An invitation to a new PBS film on Daniel Ellsburg, the famous Pentagon Papers whistleblower, caught my eye and reminded me that the term “whistleblower” has such widespread use. It’s useful from time to time to remind ourselves of the different nuances within that descriptive term.
As used in common speech, the term “whistleblower” refers to anyone who exposes misconduct. The term is more neutral and less pejorative than “snitch” or “rat,” and is generally thought to refer back to a policeman or a referee blowing a whistle to stop the action or directing a criminal to stand down. I have a favorite cartoon of a boy with his hands in the cookie jar, expressing irritation at his sister, who has told their mother of the transgression. “Tattle-tale!” says the boy. “I prefer whistle-blower!” says the sister.
The term evokes different emotions from different quarters. Management of big companies tend to think of whistleblowers as disgruntled employees out for money. Others view whistleblowers as heroes who help rein in rampant fraud. But as in so many things, context is key. Motivations are complicated, and there are so many different types of laws that support and protect certain types of whistle-blowing conduct, the False Claims Act being perhaps the most well known. We make our living representing whistleblowers under certain specific statutes, and we often will re-direct prospective clients whose whistle-blowing needs a different forum. But we care a lot about all whistleblowers, because their choices are intensely difficult, the stakes high, and the potential impact on their lives and others’ lives dramatic.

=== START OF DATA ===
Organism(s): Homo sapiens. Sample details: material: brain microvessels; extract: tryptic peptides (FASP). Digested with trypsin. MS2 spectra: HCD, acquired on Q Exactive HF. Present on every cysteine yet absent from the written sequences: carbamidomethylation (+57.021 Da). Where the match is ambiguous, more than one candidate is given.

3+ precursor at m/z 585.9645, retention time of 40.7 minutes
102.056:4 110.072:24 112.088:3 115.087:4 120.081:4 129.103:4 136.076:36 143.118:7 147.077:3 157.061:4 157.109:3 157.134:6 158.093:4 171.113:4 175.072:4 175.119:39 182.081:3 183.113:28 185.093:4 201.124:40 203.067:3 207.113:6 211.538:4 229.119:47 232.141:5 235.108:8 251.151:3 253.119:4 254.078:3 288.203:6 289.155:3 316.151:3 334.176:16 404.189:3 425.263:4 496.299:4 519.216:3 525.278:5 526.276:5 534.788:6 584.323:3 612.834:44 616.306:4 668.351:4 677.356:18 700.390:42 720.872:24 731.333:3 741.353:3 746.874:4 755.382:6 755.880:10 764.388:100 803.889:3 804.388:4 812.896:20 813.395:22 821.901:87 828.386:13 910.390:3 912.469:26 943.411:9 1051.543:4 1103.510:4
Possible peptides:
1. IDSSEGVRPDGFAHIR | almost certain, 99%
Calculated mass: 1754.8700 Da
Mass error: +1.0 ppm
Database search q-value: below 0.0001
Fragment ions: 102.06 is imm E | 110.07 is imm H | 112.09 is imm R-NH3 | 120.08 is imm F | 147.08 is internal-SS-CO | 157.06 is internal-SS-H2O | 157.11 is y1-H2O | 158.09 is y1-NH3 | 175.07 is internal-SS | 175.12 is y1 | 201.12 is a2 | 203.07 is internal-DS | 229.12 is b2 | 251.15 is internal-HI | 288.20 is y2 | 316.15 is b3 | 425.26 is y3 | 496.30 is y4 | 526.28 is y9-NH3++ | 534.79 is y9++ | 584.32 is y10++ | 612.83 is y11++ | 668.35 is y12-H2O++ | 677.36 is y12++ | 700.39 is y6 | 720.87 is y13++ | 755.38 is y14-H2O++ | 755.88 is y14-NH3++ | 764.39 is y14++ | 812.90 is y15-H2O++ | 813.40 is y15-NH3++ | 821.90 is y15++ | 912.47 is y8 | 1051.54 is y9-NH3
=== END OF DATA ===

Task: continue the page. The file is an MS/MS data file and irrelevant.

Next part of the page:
Richard Nixon referred to Daniel Ellsburg as “The Most Dangerous Man in America,” the name of the PBS award winning non-fiction film by the same title. Most of us, with the passage of time, look back and say that what Ellsburg did was a critical public service – exposing systemic falsehoods by the Pentagon in its communications to the American public about the state of the Vietnam War. Ellsburg had to endure criminal prosecution, stigmatization, and being labeled a traitor before, with the passage of time, the majority of the public came to accept that his actions were grounded in patriotism – in holding the U.S. government accountable for its own actions and statements.
Similarly, Edward Snowden’s name evokes all manner of reaction in the current controversy over the scope of NSA spying. We don’t know enough about the content of his disclosures to weigh in on the claim by the government that he compromised national security by making his disclosures. And he, too, stands to face criminal indictment and even a possible death sentence for taking actions to expose what he believed was illegal conduct on the part of the government. We do know, however, that his revelations have already caused both a change in some practices at the NSA (scaling back the most obvious abuses) and major complaints by U.S. companies whose phone networks and databases had been infiltrated by NSA computers without those companies’ knowledge. If the NSA can trick Google and MicroSoft, do ordinary citizens have any prayer of privacy protection?
In time, will Snowden be viewed like Ellsburg, as someone who did us a huge favor, alerting us to the actions of our own government? Would any of this have come out had he chosen to merely report matters internally?
Neither Ellsburg nor Snowden’s case had anything to do with the False Claims Act, and there was and is no financial upside for them for reporting wrong-doing. Their whistle-blowing is unquestionably of the career-altering and life-endangering variety. Whatever one’s political stripes, there is no question that it takes an extraordinary amount of courage to stick out one’s neck in the name of the public good, taking on the most powerful and secretive arms of the federal government.